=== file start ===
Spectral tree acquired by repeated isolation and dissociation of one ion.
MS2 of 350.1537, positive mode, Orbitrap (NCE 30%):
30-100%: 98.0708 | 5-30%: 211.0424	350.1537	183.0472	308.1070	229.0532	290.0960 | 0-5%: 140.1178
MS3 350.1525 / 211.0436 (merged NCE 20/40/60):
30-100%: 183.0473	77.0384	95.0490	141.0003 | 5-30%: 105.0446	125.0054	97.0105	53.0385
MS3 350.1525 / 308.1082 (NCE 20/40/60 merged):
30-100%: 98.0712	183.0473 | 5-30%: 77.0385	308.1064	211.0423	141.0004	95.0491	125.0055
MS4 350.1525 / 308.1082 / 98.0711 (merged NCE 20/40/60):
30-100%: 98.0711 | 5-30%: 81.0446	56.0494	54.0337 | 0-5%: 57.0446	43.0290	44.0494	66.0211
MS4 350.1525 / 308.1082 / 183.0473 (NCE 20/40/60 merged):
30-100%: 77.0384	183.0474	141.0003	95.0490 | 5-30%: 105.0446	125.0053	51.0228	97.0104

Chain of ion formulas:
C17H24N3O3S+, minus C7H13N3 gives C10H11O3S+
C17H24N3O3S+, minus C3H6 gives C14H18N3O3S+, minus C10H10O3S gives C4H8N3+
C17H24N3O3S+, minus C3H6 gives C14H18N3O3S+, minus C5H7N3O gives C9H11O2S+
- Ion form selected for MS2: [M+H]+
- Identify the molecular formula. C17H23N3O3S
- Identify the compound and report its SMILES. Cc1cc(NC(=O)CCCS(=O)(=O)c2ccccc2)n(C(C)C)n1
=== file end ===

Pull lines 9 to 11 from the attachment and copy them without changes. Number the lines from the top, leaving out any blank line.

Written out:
30-100%: 98.0711 | 5-30%: 81.0446	56.0494	54.0337 | 0-5%: 57.0446	43.0290	44.0494	66.0211
MS4 350.1525 / 308.1082 / 183.0473 (NCE 20/40/60 merged):
30-100%: 77.0384	183.0474	141.0003	95.0490 | 5-30%: 105.0446	125.0053	51.0228	97.0104